Most of the comments, however, referred to the view-only deployment strategy described above. While even in retrospect the team agrees that this was the appropriate way to go, it has raised some issues for the users. Specifically, the CSRs think of the order processing as the “meat” of the call – the action that gives customers what they are looking for. Since this function is still performed in the CIS system, some CSRs view the call opening (screen pop) and closing (wrap-up) as added layers.
It is the role of the change management team to remind the users that once orders can be initiated through Galaxy, the need to access the CIS system will be minimised and there will be additional features in subsequent releases of the system that will actually make order processing easier than in the existing legacy system. Many of these benefits stem from the transition from being premise-based to becoming customer-based.
For example, once a customer is created he is retained in the Galaxy system, regardless of whether or not he has an active account. This is of particular value in the Boston area, where large numbers of student accounts are opened and closed annually. The new system allows the CSRs simply to access the customer, whose data is already stored in Galaxy, and move him to a new address.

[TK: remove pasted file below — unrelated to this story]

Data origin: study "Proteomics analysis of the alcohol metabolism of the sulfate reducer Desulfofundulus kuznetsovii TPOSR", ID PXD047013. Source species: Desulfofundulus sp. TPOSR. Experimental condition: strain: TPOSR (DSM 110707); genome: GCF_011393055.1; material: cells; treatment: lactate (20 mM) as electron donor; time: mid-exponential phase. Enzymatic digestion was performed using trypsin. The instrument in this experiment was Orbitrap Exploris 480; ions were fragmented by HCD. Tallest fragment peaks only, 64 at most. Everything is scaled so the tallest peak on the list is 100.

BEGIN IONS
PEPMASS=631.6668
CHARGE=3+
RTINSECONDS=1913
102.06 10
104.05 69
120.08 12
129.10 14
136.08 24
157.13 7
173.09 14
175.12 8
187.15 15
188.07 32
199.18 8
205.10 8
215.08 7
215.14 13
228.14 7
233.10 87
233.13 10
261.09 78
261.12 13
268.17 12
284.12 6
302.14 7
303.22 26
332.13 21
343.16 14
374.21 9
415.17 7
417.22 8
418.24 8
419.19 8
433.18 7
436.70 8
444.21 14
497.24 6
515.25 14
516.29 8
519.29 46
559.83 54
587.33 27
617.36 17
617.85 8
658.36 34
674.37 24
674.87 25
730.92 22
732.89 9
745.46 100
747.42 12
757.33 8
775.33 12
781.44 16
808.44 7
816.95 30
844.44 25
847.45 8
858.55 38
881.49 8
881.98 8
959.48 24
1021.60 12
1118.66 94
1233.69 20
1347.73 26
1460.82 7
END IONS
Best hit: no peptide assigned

Automatic Caller ID
Updating customer information will also be easier. If a customer has multiple accounts (and there are many landlords in the NSTAR service territory), the CSR updates the information for the customer once, with the option of applying the new information to all of the landlord’s accounts. Using the CIS system, the user had to update each account individually.
MI: What lies ahead?
SW: The Galaxy team initiated a phased approach to the next release of Galaxy functionality. It is with this additional functionality, such as the initiation of order processing, that NSTAR will truly be able to assess the benefits of the new system. In the meantime, the team is working with users to make simple to moderate-level enhancements to the existing system, to increase both user and customer satisfaction.
MI: Thank you for your input.